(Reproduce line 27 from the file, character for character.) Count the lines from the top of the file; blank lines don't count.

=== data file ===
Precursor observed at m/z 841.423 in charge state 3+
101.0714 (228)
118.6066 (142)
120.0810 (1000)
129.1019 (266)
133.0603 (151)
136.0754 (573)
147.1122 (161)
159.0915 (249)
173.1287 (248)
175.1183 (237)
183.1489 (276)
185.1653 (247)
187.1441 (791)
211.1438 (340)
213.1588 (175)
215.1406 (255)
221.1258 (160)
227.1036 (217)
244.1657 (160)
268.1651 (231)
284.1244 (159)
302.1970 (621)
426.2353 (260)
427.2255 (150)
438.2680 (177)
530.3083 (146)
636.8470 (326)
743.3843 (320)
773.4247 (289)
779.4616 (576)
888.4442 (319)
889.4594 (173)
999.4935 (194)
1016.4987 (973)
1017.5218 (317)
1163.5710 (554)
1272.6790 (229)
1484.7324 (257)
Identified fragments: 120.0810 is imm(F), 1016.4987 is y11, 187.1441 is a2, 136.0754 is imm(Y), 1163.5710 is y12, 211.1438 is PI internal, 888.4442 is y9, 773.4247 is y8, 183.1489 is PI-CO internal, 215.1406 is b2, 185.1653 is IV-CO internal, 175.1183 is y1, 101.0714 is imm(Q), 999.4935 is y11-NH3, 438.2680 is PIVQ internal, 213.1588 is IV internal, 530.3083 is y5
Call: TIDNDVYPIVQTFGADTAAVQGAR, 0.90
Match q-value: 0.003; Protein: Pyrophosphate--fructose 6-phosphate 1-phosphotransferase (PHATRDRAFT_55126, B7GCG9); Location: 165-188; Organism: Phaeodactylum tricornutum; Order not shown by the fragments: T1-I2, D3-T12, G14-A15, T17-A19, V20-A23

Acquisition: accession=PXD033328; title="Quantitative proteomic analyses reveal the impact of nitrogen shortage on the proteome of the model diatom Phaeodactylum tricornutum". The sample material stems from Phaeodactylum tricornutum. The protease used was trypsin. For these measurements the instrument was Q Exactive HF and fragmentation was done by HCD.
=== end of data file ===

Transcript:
530.3083 (146)